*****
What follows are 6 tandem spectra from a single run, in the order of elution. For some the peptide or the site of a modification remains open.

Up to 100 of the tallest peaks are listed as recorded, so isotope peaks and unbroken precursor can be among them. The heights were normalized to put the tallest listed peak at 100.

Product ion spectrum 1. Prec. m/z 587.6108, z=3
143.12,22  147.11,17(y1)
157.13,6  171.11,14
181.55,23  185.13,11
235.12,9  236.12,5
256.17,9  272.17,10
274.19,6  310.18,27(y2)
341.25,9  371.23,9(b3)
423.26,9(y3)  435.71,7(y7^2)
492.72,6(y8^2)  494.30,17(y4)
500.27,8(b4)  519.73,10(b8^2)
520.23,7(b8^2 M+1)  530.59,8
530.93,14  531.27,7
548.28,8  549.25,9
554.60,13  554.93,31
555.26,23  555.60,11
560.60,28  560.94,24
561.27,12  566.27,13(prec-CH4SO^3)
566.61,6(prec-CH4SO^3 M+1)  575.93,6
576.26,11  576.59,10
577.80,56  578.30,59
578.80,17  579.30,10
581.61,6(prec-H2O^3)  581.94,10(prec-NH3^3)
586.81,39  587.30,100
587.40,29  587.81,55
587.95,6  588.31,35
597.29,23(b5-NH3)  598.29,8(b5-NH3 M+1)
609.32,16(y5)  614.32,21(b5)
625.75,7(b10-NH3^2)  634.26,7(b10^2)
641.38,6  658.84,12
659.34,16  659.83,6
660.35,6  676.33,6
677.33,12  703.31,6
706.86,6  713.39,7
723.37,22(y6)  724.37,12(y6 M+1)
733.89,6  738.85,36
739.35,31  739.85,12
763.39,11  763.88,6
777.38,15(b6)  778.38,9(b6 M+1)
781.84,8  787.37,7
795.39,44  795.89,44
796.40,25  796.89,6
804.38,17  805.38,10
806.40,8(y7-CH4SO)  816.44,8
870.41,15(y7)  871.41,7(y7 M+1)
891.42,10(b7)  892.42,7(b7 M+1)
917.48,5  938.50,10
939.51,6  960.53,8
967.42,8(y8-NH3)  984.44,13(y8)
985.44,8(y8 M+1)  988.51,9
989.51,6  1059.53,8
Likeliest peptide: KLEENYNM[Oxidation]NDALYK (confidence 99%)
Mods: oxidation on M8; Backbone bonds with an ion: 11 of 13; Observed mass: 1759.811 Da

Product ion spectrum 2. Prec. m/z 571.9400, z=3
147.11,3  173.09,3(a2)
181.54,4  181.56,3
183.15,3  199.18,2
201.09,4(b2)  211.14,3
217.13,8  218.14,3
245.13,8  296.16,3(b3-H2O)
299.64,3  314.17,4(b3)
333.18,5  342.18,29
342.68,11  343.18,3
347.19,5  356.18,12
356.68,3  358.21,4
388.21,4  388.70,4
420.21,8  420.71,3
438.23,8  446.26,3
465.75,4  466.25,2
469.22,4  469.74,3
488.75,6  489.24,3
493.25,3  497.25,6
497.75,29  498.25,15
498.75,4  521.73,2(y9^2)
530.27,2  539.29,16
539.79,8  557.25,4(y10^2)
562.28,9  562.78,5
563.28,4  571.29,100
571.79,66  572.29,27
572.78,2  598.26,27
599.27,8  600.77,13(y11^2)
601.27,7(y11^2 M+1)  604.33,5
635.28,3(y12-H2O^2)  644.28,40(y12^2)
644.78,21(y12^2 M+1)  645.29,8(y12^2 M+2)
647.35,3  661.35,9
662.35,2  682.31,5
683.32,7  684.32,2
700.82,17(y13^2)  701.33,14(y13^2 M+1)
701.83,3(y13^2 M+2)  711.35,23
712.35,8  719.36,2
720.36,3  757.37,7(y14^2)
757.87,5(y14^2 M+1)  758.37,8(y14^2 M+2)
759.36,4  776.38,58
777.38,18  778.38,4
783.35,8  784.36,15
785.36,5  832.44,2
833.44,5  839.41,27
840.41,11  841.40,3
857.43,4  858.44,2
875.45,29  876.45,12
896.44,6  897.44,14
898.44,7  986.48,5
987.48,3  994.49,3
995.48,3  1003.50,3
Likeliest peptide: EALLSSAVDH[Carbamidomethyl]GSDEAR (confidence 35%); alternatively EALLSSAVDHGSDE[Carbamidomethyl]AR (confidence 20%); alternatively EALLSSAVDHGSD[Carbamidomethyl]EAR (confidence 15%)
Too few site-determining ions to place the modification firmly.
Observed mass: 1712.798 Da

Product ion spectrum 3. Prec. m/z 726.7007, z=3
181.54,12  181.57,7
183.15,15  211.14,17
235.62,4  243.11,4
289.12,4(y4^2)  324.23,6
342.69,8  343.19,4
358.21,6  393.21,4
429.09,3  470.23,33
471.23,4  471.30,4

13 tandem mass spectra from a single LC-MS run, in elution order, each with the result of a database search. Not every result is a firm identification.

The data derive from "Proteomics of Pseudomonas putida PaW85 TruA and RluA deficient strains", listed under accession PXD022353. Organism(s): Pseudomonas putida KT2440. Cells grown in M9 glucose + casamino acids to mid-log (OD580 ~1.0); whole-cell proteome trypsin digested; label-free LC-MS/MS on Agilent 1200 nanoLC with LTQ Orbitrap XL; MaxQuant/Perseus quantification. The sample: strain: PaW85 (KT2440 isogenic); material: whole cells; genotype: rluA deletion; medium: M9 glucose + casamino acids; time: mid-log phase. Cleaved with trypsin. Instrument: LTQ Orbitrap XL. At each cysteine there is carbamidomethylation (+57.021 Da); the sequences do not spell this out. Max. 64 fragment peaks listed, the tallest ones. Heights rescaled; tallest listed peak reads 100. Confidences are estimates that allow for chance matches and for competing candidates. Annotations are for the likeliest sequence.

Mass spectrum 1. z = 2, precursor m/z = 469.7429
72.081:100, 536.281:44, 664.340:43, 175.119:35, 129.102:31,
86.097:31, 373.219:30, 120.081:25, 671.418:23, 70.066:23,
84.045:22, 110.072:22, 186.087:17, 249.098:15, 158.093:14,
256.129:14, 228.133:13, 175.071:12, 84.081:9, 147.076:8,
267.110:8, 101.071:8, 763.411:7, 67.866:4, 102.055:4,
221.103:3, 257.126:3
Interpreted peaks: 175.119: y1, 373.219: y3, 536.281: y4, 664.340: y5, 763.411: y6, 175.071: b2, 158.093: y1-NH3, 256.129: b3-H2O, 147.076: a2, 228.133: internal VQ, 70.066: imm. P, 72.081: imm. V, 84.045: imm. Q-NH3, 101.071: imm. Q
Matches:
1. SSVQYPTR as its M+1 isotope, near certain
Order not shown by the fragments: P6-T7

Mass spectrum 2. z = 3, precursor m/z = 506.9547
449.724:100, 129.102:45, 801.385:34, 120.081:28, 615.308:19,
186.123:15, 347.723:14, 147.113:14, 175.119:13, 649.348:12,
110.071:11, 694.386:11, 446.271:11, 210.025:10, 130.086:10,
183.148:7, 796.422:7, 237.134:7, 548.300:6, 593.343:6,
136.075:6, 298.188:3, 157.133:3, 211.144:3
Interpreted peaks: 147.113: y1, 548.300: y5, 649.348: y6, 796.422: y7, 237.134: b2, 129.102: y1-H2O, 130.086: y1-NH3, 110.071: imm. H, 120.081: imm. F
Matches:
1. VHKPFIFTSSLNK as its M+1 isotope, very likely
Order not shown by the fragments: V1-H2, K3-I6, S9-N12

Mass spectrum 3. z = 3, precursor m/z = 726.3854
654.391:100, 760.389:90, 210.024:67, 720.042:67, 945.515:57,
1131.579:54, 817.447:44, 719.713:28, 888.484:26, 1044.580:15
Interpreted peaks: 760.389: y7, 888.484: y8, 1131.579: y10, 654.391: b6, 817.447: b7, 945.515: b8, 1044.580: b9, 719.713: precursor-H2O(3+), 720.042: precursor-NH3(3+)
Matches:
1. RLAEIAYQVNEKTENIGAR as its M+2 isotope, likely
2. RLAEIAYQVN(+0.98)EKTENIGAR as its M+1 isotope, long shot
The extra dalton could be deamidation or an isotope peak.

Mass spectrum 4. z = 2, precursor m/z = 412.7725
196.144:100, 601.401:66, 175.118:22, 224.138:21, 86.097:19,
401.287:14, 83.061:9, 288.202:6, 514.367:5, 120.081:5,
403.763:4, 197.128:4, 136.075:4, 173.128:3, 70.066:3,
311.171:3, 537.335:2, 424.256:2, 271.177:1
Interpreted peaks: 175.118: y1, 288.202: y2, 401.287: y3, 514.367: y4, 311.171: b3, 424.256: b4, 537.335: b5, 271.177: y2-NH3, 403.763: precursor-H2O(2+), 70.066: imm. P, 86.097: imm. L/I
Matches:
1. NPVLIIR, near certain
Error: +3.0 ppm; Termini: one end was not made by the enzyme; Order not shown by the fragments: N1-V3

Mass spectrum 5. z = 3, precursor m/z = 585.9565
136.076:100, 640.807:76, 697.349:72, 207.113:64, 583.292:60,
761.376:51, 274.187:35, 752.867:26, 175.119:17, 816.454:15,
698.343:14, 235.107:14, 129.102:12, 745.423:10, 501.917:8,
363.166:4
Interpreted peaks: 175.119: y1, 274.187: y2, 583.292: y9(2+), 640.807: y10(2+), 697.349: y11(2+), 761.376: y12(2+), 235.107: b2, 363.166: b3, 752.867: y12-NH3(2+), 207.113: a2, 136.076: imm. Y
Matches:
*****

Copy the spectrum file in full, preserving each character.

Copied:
What follows are 6 tandem spectra from a single run, in the order of elution. For some the peptide or the site of a modification remains open.

Up to 100 of the tallest peaks are listed as recorded, so isotope peaks and unbroken precursor can be among them. The heights were normalized to put the tallest listed peak at 100.

Product ion spectrum 1. Prec. m/z 587.6108, z=3
143.12,22  147.11,17(y1)
157.13,6  171.11,14
181.55,23  185.13,11
235.12,9  236.12,5
256.17,9  272.17,10
274.19,6  310.18,27(y2)
341.25,9  371.23,9(b3)
423.26,9(y3)  435.71,7(y7^2)
492.72,6(y8^2)  494.30,17(y4)
500.27,8(b4)  519.73,10(b8^2)
520.23,7(b8^2 M+1)  530.59,8
530.93,14  531.27,7
548.28,8  549.25,9
554.60,13  554.93,31
555.26,23  555.60,11
560.60,28  560.94,24
561.27,12  566.27,13(prec-CH4SO^3)
566.61,6(prec-CH4SO^3 M+1)  575.93,6
576.26,11  576.59,10
577.80,56  578.30,59
578.80,17  579.30,10
581.61,6(prec-H2O^3)  581.94,10(prec-NH3^3)
586.81,39  587.30,100
587.40,29  587.81,55
587.95,6  588.31,35
597.29,23(b5-NH3)  598.29,8(b5-NH3 M+1)
609.32,16(y5)  614.32,21(b5)
625.75,7(b10-NH3^2)  634.26,7(b10^2)
641.38,6  658.84,12
659.34,16  659.83,6
660.35,6  676.33,6
677.33,12  703.31,6
706.86,6  713.39,7
723.37,22(y6)  724.37,12(y6 M+1)
733.89,6  738.85,36
739.35,31  739.85,12
763.39,11  763.88,6
777.38,15(b6)  778.38,9(b6 M+1)
781.84,8  787.37,7
795.39,44  795.89,44
796.40,25  796.89,6
804.38,17  805.38,10
806.40,8(y7-CH4SO)  816.44,8
870.41,15(y7)  871.41,7(y7 M+1)
891.42,10(b7)  892.42,7(b7 M+1)
917.48,5  938.50,10
939.51,6  960.53,8
967.42,8(y8-NH3)  984.44,13(y8)
985.44,8(y8 M+1)  988.51,9
989.51,6  1059.53,8
Likeliest peptide: KLEENYNM[Oxidation]NDALYK (confidence 99%)
Mods: oxidation on M8; Backbone bonds with an ion: 11 of 13; Observed mass: 1759.811 Da

Product ion spectrum 2. Prec. m/z 571.9400, z=3
147.11,3  173.09,3(a2)
181.54,4  181.56,3
183.15,3  199.18,2
201.09,4(b2)  211.14,3
217.13,8  218.14,3
245.13,8  296.16,3(b3-H2O)
299.64,3  314.17,4(b3)
333.18,5  342.18,29
342.68,11  343.18,3
347.19,5  356.18,12
356.68,3  358.21,4
388.21,4  388.70,4
420.21,8  420.71,3
438.23,8  446.26,3
465.75,4  466.25,2
469.22,4  469.74,3
488.75,6  489.24,3
493.25,3  497.25,6
497.75,29  498.25,15
498.75,4  521.73,2(y9^2)
530.27,2  539.29,16
539.79,8  557.25,4(y10^2)
562.28,9  562.78,5
563.28,4  571.29,100
571.79,66  572.29,27
572.78,2  598.26,27
599.27,8  600.77,13(y11^2)
601.27,7(y11^2 M+1)  604.33,5
635.28,3(y12-H2O^2)  644.28,40(y12^2)
644.78,21(y12^2 M+1)  645.29,8(y12^2 M+2)
647.35,3  661.35,9
662.35,2  682.31,5
683.32,7  684.32,2
700.82,17(y13^2)  701.33,14(y13^2 M+1)
701.83,3(y13^2 M+2)  711.35,23
712.35,8  719.36,2
720.36,3  757.37,7(y14^2)
757.87,5(y14^2 M+1)  758.37,8(y14^2 M+2)
759.36,4  776.38,58
777.38,18  778.38,4
783.35,8  784.36,15
785.36,5  832.44,2
833.44,5  839.41,27
840.41,11  841.40,3
857.43,4  858.44,2
875.45,29  876.45,12
896.44,6  897.44,14
898.44,7  986.48,5
987.48,3  994.49,3
995.48,3  1003.50,3
Likeliest peptide: EALLSSAVDH[Carbamidomethyl]GSDEAR (confidence 35%); alternatively EALLSSAVDHGSDE[Carbamidomethyl]AR (confidence 20%); alternatively EALLSSAVDHGSD[Carbamidomethyl]EAR (confidence 15%)
Too few site-determining ions to place the modification firmly.
Observed mass: 1712.798 Da

Product ion spectrum 3. Prec. m/z 726.7007, z=3
181.54,12  181.57,7
183.15,15  211.14,17
235.62,4  243.11,4
289.12,4(y4^2)  324.23,6
342.69,8  343.19,4
358.21,6  393.21,4
429.09,3  470.23,33
471.23,4  471.30,4

13 tandem mass spectra from a single LC-MS run, in elution order, each with the result of a database search. Not every result is a firm identification.

The data derive from "Proteomics of Pseudomonas putida PaW85 TruA and RluA deficient strains", listed under accession PXD022353. Organism(s): Pseudomonas putida KT2440. Cells grown in M9 glucose + casamino acids to mid-log (OD580 ~1.0); whole-cell proteome trypsin digested; label-free LC-MS/MS on Agilent 1200 nanoLC with LTQ Orbitrap XL; MaxQuant/Perseus quantification. The sample: strain: PaW85 (KT2440 isogenic); material: whole cells; genotype: rluA deletion; medium: M9 glucose + casamino acids; time: mid-log phase. Cleaved with trypsin. Instrument: LTQ Orbitrap XL. At each cysteine there is carbamidomethylation (+57.021 Da); the sequences do not spell this out. Max. 64 fragment peaks listed, the tallest ones. Heights rescaled; tallest listed peak reads 100. Confidences are estimates that allow for chance matches and for competing candidates. Annotations are for the likeliest sequence.

Mass spectrum 1. z = 2, precursor m/z = 469.7429
72.081:100, 536.281:44, 664.340:43, 175.119:35, 129.102:31,
86.097:31, 373.219:30, 120.081:25, 671.418:23, 70.066:23,
84.045:22, 110.072:22, 186.087:17, 249.098:15, 158.093:14,
256.129:14, 228.133:13, 175.071:12, 84.081:9, 147.076:8,
267.110:8, 101.071:8, 763.411:7, 67.866:4, 102.055:4,
221.103:3, 257.126:3
Interpreted peaks: 175.119: y1, 373.219: y3, 536.281: y4, 664.340: y5, 763.411: y6, 175.071: b2, 158.093: y1-NH3, 256.129: b3-H2O, 147.076: a2, 228.133: internal VQ, 70.066: imm. P, 72.081: imm. V, 84.045: imm. Q-NH3, 101.071: imm. Q
Matches:
1. SSVQYPTR as its M+1 isotope, near certain
Order not shown by the fragments: P6-T7

Mass spectrum 2. z = 3, precursor m/z = 506.9547
449.724:100, 129.102:45, 801.385:34, 120.081:28, 615.308:19,
186.123:15, 347.723:14, 147.113:14, 175.119:13, 649.348:12,
110.071:11, 694.386:11, 446.271:11, 210.025:10, 130.086:10,
183.148:7, 796.422:7, 237.134:7, 548.300:6, 593.343:6,
136.075:6, 298.188:3, 157.133:3, 211.144:3
Interpreted peaks: 147.113: y1, 548.300: y5, 649.348: y6, 796.422: y7, 237.134: b2, 129.102: y1-H2O, 130.086: y1-NH3, 110.071: imm. H, 120.081: imm. F
Matches:
1. VHKPFIFTSSLNK as its M+1 isotope, very likely
Order not shown by the fragments: V1-H2, K3-I6, S9-N12

Mass spectrum 3. z = 3, precursor m/z = 726.3854
654.391:100, 760.389:90, 210.024:67, 720.042:67, 945.515:57,
1131.579:54, 817.447:44, 719.713:28, 888.484:26, 1044.580:15
Interpreted peaks: 760.389: y7, 888.484: y8, 1131.579: y10, 654.391: b6, 817.447: b7, 945.515: b8, 1044.580: b9, 719.713: precursor-H2O(3+), 720.042: precursor-NH3(3+)
Matches:
1. RLAEIAYQVNEKTENIGAR as its M+2 isotope, likely
2. RLAEIAYQVN(+0.98)EKTENIGAR as its M+1 isotope, long shot
The extra dalton could be deamidation or an isotope peak.

Mass spectrum 4. z = 2, precursor m/z = 412.7725
196.144:100, 601.401:66, 175.118:22, 224.138:21, 86.097:19,
401.287:14, 83.061:9, 288.202:6, 514.367:5, 120.081:5,
403.763:4, 197.128:4, 136.075:4, 173.128:3, 70.066:3,
311.171:3, 537.335:2, 424.256:2, 271.177:1
Interpreted peaks: 175.118: y1, 288.202: y2, 401.287: y3, 514.367: y4, 311.171: b3, 424.256: b4, 537.335: b5, 271.177: y2-NH3, 403.763: precursor-H2O(2+), 70.066: imm. P, 86.097: imm. L/I
Matches:
1. NPVLIIR, near certain
Error: +3.0 ppm; Termini: one end was not made by the enzyme; Order not shown by the fragments: N1-V3

Mass spectrum 5. z = 3, precursor m/z = 585.9565
136.076:100, 640.807:76, 697.349:72, 207.113:64, 583.292:60,
761.376:51, 274.187:35, 752.867:26, 175.119:17, 816.454:15,
698.343:14, 235.107:14, 129.102:12, 745.423:10, 501.917:8,
363.166:4
Interpreted peaks: 175.119: y1, 274.187: y2, 583.292: y9(2+), 640.807: y10(2+), 697.349: y11(2+), 761.376: y12(2+), 235.107: b2, 363.166: b3, 752.867: y12-NH3(2+), 207.113: a2, 136.076: imm. Y
Matches: